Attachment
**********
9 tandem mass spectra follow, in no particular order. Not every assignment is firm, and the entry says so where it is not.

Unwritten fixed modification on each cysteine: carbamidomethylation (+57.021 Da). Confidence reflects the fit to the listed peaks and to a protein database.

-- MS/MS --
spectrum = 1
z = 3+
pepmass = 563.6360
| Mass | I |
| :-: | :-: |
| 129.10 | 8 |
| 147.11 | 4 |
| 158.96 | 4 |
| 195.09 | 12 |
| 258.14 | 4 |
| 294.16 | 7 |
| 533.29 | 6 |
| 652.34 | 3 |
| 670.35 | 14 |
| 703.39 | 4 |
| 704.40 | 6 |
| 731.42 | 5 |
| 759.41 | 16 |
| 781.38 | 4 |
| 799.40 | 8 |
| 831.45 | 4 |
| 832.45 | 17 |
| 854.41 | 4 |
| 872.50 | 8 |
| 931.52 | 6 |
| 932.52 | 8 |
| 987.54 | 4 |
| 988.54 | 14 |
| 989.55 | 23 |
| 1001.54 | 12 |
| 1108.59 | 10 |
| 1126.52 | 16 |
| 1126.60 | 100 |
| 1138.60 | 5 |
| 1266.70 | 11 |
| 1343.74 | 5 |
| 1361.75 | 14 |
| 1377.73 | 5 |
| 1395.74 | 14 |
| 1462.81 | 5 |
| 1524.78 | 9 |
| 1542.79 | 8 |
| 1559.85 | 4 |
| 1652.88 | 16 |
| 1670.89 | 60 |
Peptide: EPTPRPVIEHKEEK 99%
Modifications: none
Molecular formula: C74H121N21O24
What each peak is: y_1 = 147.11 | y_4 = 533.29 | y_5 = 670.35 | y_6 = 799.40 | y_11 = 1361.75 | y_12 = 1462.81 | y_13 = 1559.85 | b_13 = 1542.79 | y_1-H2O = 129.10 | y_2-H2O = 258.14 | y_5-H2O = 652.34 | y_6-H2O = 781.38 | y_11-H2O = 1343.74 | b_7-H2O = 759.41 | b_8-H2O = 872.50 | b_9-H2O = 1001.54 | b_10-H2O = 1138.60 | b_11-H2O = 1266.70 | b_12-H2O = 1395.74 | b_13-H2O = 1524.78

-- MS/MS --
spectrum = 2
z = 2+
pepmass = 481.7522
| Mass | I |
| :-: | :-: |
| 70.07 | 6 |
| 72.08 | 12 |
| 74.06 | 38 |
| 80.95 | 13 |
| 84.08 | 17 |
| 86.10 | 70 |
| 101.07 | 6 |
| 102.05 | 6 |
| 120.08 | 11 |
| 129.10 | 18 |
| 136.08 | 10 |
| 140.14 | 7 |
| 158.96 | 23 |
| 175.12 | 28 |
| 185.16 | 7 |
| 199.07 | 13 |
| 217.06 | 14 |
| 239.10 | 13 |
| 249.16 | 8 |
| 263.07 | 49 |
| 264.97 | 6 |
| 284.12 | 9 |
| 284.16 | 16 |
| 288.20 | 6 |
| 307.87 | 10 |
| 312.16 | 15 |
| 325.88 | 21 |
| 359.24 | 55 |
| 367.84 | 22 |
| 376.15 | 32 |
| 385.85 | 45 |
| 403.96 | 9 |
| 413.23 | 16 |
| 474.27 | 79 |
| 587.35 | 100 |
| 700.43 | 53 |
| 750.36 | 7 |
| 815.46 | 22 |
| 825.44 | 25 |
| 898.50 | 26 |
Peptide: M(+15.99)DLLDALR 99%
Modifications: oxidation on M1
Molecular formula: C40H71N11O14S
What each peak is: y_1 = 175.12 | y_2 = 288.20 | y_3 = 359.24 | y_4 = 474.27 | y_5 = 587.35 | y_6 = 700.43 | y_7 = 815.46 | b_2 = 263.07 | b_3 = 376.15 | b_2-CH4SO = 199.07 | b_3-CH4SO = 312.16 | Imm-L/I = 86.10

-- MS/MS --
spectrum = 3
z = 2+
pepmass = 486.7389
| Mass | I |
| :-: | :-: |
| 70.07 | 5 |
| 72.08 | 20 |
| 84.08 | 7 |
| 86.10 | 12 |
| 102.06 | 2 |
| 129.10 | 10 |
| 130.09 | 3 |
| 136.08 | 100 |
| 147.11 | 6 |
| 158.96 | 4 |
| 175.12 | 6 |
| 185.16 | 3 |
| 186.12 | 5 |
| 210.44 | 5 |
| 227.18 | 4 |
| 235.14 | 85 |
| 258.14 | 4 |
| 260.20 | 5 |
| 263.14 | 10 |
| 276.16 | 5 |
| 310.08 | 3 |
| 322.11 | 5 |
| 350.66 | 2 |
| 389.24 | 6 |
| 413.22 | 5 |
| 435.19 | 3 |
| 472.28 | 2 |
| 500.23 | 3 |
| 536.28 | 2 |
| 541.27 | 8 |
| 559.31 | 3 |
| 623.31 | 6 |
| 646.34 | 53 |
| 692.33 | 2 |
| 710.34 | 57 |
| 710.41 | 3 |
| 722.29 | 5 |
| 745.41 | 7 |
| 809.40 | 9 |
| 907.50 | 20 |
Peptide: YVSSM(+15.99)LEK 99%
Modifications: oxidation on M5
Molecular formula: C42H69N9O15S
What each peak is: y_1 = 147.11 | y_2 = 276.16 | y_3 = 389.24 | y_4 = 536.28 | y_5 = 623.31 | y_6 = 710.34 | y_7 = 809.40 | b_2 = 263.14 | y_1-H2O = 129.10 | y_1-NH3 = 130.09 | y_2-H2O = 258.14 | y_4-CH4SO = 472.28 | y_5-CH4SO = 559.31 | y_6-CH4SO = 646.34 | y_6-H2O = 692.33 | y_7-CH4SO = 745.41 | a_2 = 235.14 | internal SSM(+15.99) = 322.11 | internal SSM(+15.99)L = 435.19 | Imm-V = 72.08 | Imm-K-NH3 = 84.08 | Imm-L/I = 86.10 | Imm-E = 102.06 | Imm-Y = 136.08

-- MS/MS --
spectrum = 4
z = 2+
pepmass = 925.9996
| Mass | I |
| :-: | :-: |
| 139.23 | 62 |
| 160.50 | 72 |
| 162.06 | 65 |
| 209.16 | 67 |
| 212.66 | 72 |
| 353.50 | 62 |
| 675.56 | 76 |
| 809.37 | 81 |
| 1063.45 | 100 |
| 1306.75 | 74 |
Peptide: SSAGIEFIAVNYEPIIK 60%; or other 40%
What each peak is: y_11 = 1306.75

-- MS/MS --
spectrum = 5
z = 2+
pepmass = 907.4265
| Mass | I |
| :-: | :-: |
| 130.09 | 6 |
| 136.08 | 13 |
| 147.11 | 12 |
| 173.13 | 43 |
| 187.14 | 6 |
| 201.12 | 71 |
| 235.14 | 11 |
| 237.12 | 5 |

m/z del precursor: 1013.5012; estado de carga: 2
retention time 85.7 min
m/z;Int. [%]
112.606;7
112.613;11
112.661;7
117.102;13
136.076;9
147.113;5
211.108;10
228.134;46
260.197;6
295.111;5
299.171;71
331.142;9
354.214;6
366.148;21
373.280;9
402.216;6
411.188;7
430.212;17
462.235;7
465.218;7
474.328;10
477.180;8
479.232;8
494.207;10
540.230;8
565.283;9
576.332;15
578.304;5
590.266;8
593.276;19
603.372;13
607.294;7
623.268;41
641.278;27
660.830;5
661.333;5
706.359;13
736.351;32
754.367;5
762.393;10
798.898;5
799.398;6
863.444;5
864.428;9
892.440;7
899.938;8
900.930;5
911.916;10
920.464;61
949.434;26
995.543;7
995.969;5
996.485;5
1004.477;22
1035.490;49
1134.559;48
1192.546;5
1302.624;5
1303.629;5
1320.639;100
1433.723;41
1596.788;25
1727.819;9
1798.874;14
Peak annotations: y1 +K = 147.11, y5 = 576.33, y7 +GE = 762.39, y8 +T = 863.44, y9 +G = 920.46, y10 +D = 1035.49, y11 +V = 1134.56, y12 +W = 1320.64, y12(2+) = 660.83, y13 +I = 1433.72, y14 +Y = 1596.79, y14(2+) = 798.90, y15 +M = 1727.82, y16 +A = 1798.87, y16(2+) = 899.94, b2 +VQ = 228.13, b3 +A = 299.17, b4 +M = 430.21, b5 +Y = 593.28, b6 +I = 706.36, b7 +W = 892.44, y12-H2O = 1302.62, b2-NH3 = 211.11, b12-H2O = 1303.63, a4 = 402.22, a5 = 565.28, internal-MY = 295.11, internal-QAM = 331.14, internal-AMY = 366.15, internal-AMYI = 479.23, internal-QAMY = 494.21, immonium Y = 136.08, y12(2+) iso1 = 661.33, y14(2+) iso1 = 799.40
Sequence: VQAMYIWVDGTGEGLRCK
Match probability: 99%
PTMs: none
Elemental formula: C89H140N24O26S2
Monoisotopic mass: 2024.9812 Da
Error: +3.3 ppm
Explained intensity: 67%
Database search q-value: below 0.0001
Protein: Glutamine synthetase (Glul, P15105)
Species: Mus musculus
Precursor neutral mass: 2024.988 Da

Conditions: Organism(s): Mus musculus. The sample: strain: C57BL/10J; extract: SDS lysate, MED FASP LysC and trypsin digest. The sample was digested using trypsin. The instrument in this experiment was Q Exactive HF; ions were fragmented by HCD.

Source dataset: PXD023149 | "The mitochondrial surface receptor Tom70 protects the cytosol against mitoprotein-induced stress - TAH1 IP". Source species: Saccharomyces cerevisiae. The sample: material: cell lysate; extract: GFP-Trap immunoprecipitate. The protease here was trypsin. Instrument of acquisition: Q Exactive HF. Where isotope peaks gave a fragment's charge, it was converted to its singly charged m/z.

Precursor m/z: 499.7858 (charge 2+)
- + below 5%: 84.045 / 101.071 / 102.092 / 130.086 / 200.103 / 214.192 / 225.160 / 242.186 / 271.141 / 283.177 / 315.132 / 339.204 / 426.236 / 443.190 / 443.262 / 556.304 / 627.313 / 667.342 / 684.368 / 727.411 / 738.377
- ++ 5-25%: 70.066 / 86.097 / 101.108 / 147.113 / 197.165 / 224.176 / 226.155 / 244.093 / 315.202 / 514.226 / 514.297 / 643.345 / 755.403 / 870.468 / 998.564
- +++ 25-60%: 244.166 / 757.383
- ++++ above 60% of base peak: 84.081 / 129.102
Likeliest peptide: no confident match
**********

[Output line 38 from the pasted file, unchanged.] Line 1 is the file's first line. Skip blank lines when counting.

| 1266.70 | 11 |